Immiscible liquids in equilibrium

Non-miscible liquids of different densities are in equilibrium at different levels

Simon Stevin was an engineer and mathematician who demonstrated that the pressure inside a liquid depends only on the depth and not on the shape of the container.

In the figure above we have a U-shaped tube that contains two different liquids, liquid A and liquid B, which do not mix, that is, they are miscible. Let us consider the pressures p 1 and p 2 at points 1 and 2, located at the same horizontal level passing through the separation surface between liquids A and B.

Being points of the same liquid (A) at rest, from the first consequence of Stevin’s law, we can say that both pressures are equal, that is:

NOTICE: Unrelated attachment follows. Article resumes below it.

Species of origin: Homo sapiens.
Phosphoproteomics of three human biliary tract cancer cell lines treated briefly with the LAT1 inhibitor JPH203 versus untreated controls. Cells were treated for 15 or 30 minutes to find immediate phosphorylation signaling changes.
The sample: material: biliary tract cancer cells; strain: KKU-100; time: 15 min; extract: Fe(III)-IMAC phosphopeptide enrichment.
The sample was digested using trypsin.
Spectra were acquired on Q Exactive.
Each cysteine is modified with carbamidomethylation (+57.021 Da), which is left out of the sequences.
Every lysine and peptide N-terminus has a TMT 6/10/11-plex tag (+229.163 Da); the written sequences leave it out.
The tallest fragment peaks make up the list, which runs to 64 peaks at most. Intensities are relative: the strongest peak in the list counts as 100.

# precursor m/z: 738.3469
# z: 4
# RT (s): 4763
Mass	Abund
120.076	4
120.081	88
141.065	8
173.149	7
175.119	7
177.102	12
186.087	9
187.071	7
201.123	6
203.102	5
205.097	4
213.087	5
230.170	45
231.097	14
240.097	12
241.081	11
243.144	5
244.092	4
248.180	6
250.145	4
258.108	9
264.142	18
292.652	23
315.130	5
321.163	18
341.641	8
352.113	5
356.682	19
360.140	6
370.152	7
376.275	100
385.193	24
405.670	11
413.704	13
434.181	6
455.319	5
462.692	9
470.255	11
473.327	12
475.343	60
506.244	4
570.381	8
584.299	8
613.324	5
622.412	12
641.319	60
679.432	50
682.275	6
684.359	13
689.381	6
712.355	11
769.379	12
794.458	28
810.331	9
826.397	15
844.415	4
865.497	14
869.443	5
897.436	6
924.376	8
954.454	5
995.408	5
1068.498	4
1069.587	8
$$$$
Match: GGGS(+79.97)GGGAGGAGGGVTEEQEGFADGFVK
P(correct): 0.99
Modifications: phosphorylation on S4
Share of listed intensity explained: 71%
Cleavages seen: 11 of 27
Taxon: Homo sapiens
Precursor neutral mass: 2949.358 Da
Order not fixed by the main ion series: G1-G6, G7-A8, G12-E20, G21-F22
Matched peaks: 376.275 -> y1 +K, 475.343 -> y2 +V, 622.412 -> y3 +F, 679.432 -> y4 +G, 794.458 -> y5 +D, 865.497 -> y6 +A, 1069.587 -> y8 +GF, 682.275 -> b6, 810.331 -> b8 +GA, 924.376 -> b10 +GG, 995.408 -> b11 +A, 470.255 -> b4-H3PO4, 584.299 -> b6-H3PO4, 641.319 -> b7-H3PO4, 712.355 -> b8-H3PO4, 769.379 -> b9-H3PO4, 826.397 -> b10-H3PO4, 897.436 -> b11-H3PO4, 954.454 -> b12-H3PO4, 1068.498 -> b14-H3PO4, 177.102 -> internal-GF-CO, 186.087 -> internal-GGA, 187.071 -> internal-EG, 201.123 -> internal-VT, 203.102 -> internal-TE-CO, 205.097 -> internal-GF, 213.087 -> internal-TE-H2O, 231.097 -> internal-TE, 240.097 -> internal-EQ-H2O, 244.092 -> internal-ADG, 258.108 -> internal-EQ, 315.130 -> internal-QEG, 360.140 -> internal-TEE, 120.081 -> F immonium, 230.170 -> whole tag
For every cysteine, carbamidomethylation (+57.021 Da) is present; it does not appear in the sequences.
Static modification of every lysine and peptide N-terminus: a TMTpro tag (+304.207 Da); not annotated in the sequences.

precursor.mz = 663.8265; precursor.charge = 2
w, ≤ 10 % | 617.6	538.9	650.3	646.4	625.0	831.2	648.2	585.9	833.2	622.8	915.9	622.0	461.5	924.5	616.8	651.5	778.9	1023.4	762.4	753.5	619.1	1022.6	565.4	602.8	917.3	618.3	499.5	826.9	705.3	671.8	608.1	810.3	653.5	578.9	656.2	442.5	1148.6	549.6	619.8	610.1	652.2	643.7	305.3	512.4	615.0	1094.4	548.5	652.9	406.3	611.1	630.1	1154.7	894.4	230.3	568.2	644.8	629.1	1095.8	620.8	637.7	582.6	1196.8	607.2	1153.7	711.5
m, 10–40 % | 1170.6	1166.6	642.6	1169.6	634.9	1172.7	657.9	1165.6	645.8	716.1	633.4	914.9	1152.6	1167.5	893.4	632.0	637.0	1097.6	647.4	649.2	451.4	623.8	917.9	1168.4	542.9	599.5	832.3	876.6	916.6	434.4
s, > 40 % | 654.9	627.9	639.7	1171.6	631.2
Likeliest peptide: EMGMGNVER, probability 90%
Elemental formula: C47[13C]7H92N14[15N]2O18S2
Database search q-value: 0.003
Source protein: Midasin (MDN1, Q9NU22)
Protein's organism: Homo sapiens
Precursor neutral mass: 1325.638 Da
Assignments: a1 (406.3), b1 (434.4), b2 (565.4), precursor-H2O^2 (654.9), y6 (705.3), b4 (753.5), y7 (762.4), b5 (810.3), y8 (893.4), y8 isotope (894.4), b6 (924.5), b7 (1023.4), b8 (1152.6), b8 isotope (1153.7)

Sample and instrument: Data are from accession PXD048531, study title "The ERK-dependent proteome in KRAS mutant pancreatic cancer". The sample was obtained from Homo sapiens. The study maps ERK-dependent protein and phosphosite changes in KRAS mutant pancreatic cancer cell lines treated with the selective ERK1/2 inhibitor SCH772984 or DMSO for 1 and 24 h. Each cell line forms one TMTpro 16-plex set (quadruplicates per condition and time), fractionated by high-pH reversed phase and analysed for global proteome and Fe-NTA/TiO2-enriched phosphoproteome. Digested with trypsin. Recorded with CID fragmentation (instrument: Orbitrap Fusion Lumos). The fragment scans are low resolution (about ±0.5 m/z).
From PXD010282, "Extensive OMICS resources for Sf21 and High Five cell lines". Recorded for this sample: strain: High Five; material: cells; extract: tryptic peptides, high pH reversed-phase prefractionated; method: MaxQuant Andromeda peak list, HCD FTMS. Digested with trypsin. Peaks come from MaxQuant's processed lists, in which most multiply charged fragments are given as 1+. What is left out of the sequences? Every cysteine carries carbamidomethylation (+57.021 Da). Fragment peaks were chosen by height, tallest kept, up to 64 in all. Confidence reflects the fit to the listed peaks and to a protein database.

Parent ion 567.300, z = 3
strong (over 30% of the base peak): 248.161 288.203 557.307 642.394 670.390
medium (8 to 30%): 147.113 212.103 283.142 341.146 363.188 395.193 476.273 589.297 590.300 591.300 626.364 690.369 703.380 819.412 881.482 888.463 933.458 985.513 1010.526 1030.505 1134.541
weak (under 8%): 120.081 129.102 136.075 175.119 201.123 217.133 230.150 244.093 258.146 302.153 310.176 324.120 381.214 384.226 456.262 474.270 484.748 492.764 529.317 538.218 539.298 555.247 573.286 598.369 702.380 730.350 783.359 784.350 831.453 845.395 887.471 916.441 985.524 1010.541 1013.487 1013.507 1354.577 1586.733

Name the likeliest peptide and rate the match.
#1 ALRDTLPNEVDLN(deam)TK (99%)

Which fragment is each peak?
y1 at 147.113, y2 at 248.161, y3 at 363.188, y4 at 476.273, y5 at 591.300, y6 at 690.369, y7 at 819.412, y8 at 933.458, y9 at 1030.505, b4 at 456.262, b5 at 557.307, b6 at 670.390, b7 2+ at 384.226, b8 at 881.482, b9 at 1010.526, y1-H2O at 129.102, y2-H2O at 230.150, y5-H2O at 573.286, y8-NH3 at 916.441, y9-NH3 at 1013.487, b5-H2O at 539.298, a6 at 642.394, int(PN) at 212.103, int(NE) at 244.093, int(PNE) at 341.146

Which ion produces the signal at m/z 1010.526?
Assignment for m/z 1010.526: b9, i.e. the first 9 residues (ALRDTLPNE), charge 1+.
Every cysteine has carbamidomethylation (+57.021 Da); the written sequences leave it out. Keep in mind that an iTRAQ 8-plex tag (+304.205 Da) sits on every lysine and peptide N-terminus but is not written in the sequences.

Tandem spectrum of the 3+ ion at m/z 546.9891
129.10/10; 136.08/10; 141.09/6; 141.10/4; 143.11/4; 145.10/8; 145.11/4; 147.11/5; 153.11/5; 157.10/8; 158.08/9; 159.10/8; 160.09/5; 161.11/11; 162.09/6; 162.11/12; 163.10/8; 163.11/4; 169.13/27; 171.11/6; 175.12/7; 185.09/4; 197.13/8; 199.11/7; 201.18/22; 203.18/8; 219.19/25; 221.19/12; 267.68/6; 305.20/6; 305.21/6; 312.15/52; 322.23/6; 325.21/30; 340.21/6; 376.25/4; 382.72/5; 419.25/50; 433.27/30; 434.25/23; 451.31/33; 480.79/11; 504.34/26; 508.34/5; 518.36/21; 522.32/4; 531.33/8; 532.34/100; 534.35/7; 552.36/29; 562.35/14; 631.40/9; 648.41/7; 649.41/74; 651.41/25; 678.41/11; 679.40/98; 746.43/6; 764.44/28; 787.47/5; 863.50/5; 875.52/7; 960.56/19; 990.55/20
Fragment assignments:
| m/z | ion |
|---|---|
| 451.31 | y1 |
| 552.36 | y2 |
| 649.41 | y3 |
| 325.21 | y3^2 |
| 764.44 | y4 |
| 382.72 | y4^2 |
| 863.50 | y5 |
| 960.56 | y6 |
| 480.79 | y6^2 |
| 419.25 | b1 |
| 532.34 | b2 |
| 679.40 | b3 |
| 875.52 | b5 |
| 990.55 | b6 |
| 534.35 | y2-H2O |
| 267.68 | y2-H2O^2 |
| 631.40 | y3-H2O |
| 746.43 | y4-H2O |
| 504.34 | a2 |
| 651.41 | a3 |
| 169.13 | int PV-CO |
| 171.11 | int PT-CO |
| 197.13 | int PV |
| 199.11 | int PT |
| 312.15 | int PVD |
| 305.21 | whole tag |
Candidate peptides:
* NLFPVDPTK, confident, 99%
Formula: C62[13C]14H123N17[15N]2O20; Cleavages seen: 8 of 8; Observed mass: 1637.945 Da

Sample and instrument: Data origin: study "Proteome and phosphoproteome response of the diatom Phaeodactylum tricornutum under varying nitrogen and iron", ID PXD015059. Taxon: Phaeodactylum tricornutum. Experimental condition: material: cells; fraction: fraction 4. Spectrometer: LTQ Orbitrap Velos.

1 = P 2

1 =p 0 +ρ A .gh A

2 =p 0 +ρ B .gh B

Where, in the equations above, p 0 is the atmospheric pressure and h A and h B are the heights of the free surfaces of liquids A and B in relation to points 1 and 2, that is, in relation to the horizontal line passing through the separation surface between the two liquids.

If we equate the two equations p 1 and p 2 , we get:

0 +ρ A . g .h A  = p 0 +ρ B . g.h B _

ρ A .h  = ρ B .h B

According to the equation above, and also based on the figure above, we can say that ρ A .<h B eh A >ρ B .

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